Clearwater Bay Open: Hong Kong golf ace Motin Yeung shows off his playful side and his eye for photography
Youngster in battle to rescue his tour card at PGA Tour-China finale
Hong Kong golfer Motin Yeung has a hidden talent. The PGA Tour-China professional is game to talk about his play on the links, but he is equally interested to show off some of the photos from his recent trip to Whitehorse, Canada, with his girlfriend, where he took some shots of the Northern Lights.
“It is so cold up there, it’s another world of cold,” he said. “It was a cold that I’ve never experienced before, that is for sure.”
Yeung, who will tee off on Thursday in the Clearwater Bay Open (October 11-14), should be a nervous wreck. The only way to secure his card for next year’s Web.com Tour (the feeder for the PGA Tour) is to win. He is seventh on the order of merit, but the 25-year-old is relaxed, chatty and anything but wound up.
He is eager to show off some of his favourite photography shots: a striking cityscape of Seattle at night, salt flats in Bolivia, drone footage he took in Slovakia and various portraits from around Cuba. His talent is obvious, he has an eye for photography. He eagerly climbs into a hole on a stairway behind the Clearwater Bay Golf & Country Club clubhouse, helping the South China Morning Post photographer get a better shot of him as his fellow tour members tease him as they pass. His personality is infectious, he is incredibly relaxed for a golfer, keen to share aspects of his life outside the links.
“I have a lot of hobbies but this one is probably my favourite,” he said of photography, noting he also considered learning to be a DJ as he loves EDM (electronic dance music). “My mom always had a camera with her growing up so I kind of took to it naturally.”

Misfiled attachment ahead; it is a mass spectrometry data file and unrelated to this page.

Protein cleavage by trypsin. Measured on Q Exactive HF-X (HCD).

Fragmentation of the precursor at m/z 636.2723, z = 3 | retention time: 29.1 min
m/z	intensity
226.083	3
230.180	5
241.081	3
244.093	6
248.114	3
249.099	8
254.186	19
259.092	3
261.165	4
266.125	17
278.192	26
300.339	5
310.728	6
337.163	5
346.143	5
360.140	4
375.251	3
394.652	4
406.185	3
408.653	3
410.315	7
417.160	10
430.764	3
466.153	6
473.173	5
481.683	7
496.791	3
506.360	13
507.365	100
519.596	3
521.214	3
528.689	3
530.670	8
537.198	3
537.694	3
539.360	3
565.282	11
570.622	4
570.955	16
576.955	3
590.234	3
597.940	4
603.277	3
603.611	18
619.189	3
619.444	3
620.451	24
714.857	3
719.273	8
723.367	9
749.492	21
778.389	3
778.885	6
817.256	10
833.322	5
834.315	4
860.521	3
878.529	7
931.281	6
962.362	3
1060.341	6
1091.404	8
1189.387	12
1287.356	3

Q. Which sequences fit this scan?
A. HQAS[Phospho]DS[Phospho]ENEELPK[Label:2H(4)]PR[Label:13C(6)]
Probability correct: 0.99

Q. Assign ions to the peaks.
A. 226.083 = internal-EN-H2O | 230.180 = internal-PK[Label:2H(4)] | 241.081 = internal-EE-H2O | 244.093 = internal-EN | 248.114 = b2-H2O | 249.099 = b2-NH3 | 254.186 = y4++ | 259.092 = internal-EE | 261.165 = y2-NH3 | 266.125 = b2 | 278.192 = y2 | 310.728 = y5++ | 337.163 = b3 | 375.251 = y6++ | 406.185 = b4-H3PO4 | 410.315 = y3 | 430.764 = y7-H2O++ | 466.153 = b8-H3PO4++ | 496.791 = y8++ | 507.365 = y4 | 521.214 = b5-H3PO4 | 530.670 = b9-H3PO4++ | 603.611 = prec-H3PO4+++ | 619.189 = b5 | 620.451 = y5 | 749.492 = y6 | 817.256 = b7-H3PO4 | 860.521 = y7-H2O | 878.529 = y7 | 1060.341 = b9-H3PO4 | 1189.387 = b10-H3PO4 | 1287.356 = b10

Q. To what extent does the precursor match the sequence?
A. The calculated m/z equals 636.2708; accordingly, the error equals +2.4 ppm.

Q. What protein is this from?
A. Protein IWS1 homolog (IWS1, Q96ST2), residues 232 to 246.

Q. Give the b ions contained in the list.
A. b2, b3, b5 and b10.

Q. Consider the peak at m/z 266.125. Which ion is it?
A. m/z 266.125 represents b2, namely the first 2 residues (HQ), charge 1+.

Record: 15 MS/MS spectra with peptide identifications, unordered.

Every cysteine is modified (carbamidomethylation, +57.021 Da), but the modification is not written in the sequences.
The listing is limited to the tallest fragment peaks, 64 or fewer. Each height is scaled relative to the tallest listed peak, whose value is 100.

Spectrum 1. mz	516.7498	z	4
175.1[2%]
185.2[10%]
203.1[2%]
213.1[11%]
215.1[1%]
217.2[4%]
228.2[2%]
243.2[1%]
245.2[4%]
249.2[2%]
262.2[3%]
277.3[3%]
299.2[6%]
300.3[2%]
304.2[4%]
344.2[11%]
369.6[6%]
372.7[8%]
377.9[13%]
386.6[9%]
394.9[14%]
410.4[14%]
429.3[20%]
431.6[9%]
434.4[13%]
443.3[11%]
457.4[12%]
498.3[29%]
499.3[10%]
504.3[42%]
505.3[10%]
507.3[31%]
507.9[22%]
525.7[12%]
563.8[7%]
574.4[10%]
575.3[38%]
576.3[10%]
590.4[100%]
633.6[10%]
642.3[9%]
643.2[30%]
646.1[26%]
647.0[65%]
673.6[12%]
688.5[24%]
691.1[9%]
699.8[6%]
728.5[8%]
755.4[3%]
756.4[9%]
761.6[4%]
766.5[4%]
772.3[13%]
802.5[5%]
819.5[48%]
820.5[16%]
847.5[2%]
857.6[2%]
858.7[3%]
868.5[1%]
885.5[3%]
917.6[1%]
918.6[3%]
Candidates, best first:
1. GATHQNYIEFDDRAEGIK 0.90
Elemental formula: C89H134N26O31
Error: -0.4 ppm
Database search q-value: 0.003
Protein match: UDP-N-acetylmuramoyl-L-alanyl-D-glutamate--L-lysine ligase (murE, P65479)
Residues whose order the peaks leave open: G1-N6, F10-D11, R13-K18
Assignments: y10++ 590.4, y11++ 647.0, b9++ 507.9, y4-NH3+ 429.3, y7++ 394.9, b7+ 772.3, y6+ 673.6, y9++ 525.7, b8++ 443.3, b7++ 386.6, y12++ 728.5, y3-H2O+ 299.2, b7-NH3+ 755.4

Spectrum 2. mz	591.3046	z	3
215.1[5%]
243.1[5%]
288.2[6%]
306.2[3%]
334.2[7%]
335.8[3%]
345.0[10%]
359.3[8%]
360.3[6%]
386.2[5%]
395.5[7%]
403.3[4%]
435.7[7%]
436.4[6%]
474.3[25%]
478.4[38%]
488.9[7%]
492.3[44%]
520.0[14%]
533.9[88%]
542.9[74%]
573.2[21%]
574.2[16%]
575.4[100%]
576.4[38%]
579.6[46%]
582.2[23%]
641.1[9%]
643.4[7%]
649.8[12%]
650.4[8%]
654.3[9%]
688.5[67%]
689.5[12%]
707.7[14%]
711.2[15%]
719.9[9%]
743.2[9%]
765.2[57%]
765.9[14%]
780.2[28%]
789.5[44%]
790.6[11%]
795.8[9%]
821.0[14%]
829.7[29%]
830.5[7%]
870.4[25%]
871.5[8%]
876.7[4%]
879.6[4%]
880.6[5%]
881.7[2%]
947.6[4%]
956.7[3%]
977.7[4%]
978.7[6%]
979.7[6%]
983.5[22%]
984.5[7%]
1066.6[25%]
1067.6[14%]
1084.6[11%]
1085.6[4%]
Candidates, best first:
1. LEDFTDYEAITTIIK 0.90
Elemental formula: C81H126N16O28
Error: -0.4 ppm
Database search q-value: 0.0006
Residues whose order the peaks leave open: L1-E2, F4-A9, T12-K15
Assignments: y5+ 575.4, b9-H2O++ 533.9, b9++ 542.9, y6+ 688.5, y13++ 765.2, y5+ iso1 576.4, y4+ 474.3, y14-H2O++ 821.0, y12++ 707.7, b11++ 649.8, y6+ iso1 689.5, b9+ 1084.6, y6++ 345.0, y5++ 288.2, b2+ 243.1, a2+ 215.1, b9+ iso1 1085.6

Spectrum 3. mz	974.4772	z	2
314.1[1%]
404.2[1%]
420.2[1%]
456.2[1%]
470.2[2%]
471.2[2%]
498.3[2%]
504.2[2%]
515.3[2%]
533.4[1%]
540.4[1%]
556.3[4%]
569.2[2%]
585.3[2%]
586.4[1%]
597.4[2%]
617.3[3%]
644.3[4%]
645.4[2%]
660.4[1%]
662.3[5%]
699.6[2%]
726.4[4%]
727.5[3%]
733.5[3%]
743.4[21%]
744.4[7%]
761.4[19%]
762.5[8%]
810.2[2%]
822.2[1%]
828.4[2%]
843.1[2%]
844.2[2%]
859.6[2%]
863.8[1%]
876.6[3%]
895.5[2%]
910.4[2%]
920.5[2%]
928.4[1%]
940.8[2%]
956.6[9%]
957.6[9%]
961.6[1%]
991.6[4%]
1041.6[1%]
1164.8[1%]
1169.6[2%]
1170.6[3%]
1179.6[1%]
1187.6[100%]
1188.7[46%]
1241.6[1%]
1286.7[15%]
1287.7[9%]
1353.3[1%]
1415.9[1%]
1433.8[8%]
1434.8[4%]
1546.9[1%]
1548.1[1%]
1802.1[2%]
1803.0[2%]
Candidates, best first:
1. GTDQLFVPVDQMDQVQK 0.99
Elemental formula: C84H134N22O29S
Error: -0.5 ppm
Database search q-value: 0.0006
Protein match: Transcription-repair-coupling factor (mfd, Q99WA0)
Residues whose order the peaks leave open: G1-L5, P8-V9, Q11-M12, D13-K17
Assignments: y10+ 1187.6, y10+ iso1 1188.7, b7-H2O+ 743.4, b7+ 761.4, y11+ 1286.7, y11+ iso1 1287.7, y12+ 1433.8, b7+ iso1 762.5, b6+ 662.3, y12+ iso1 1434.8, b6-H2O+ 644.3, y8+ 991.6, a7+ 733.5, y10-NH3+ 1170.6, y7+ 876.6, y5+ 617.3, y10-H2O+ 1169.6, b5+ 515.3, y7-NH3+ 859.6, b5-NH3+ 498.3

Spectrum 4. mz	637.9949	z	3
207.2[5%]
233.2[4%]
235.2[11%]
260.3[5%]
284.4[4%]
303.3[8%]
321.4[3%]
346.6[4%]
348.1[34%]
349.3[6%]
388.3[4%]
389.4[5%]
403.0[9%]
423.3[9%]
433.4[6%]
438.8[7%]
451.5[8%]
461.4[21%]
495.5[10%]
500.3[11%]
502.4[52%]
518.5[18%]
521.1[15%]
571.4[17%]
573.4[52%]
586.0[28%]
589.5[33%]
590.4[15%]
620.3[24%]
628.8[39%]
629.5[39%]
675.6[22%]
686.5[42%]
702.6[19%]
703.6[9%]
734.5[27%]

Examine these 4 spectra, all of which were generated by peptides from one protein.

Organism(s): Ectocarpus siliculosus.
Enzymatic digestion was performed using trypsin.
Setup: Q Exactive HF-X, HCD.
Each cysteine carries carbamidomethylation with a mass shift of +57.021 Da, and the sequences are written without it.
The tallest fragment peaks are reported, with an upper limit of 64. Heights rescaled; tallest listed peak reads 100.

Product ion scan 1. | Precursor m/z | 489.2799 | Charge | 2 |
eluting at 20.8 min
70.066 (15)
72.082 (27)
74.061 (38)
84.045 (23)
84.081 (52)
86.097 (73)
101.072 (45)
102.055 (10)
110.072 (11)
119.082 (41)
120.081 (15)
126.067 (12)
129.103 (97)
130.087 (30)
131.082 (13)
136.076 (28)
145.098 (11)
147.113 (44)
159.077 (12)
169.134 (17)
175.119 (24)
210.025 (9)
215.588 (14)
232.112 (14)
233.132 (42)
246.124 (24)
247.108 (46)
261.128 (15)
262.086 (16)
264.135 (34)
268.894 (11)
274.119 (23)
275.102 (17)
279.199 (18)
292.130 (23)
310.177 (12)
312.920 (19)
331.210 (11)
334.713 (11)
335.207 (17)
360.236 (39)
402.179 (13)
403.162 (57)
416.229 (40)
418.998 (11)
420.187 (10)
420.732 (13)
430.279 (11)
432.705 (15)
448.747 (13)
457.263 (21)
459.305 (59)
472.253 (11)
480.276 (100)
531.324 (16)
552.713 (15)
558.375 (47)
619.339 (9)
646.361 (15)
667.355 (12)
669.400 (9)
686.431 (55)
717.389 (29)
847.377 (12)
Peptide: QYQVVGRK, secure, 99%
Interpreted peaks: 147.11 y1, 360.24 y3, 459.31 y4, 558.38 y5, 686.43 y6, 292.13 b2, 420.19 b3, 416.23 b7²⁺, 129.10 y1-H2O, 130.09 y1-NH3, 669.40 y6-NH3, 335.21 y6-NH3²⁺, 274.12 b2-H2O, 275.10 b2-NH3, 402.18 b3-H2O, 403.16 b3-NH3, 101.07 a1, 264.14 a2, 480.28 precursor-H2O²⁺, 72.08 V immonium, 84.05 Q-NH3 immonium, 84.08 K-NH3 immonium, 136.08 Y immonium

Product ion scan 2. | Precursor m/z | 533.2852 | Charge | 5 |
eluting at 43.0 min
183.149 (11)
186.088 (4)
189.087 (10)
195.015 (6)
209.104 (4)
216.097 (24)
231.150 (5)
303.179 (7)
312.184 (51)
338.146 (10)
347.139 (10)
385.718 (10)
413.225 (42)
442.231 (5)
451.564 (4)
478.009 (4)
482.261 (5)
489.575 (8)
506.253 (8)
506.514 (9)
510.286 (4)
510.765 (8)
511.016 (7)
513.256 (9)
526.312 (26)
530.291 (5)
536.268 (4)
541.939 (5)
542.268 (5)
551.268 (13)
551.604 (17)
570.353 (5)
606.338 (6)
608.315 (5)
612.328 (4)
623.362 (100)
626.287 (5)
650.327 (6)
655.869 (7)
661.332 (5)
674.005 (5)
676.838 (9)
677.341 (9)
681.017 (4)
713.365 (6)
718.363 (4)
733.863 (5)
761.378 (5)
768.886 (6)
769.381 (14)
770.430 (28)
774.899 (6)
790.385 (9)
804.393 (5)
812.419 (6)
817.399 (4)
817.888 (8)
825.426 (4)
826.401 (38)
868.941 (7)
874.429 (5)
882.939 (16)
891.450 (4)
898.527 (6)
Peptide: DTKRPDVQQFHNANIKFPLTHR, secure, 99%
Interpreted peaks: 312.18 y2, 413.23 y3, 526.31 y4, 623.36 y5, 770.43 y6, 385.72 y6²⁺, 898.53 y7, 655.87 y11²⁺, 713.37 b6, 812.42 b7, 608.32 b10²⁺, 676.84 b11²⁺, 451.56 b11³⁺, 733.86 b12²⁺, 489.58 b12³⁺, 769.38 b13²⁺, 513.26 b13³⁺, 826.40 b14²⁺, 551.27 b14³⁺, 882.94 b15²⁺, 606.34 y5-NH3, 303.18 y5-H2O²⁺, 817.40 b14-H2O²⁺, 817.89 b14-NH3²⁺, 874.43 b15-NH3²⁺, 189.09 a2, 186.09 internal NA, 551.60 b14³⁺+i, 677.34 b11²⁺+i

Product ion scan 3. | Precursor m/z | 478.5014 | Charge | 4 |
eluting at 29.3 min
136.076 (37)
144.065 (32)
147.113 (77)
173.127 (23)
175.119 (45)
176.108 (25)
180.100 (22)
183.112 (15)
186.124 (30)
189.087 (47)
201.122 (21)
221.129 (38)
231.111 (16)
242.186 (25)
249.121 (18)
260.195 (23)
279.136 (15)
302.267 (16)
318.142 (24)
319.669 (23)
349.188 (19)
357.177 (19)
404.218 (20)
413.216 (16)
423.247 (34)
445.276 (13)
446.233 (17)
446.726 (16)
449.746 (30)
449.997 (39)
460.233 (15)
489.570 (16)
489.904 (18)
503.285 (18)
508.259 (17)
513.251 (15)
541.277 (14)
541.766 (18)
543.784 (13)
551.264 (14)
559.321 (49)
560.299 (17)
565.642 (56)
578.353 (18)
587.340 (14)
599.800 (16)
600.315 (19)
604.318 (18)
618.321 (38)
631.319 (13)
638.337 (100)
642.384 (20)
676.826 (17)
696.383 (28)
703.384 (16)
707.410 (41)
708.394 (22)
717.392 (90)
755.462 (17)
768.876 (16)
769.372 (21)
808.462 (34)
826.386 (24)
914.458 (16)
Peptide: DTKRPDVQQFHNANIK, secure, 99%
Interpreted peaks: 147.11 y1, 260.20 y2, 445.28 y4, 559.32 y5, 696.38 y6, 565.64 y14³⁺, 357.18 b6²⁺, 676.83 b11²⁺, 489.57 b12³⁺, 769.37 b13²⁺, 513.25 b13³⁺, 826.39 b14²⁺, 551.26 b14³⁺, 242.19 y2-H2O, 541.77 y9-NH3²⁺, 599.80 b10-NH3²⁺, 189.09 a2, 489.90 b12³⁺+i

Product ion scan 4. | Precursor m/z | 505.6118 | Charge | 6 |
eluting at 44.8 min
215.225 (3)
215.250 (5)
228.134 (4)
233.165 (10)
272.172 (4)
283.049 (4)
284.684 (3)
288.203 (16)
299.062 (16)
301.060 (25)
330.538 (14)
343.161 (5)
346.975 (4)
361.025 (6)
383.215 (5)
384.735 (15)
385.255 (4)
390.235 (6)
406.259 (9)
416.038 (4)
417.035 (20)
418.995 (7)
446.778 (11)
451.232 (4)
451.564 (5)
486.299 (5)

Yeung, who was born in Beijing but has Hong Kong citizenship through his parents, first got into golf in China in 2003, competing in a junior open. His first tournament did not go that well, however.
“I think I shot like 120, or over a hundred at least,” he said.
But Yueng and his dad, who got him into the sport, quickly found out his first tournament was a misnomer. By the time he was 12, it was clear Yeung had raw talent. So his parents packed up the family (Yeung is an only child) and headed off to Orlando, Florida, where golf is not only a pastime, but a way of life. It was here Yueng’s talent flourished.
“My parents wanted to use golf as a way to get me into a good university. In America, it’s a lot different than China, you can play and study.”
When Yueng hit 16 he realised golf was something he might want to do for a career, and he said his “self-motivation” kicked in. While in high school in Orlando, he was the only player from his school to qualify for the state championship, while still in eighth grade. Yeung also got sponsored by Nike, so his integration into American culture went much smoother than most other immigrants, he said.
“I would just basically go to school and play golf, that was it. And being good at golf made it easy too, the other kids liked me.”
Yeung chose Duke given the university’s emphasis on sports rather than academics, as by that time he had his heart set on going pro after he finished his degree. At 18, he also felt a personal transition take place.
“I think at that time I considered myself American. When I went to college I was pretty Americanised.”
During school (Yeung majored in public policy), he said balancing schoolwork, a social life, and golf was a bit much at times.
“It was probably the toughest time of my life. It was fun but it was a lot of work. You’ve got make time to practice, play, travel for tournaments.
“There’s a lot going on with friends, asking you to hang out. So I had to make a lot of hard decisions.”
After he graduated from Duke in 2016, he missed out on the PGA qualifying school (commonly known as Q-school) so he took a year to refine his game. Yeung competed in local events in Florida, and now in 2018 he said his game is finally starting to round out.
In July, he won the hearts of the Hong Kong golf community by winning the Kunming Championship in Yunnan, China, playing on a sponsor’s invite. Yeung, who became the first Hong Kong player to win a PGA Tour Series-China event, beat two other players on the first play-off hole, sinking a 10-foot birdie putt in dramatic fashion and finishing with an exuberant celebration.
Looking forward, Yueng can return to Q-school in Arizona in December for another chance to secure his card, but he is not looking past Clearwater Bay right now. During the Clearwater Bay Open media conference on Tuesday, he was blunt in responding to a question about his hopes for the Hong Kong tournament.
“I’m going for the trophy.”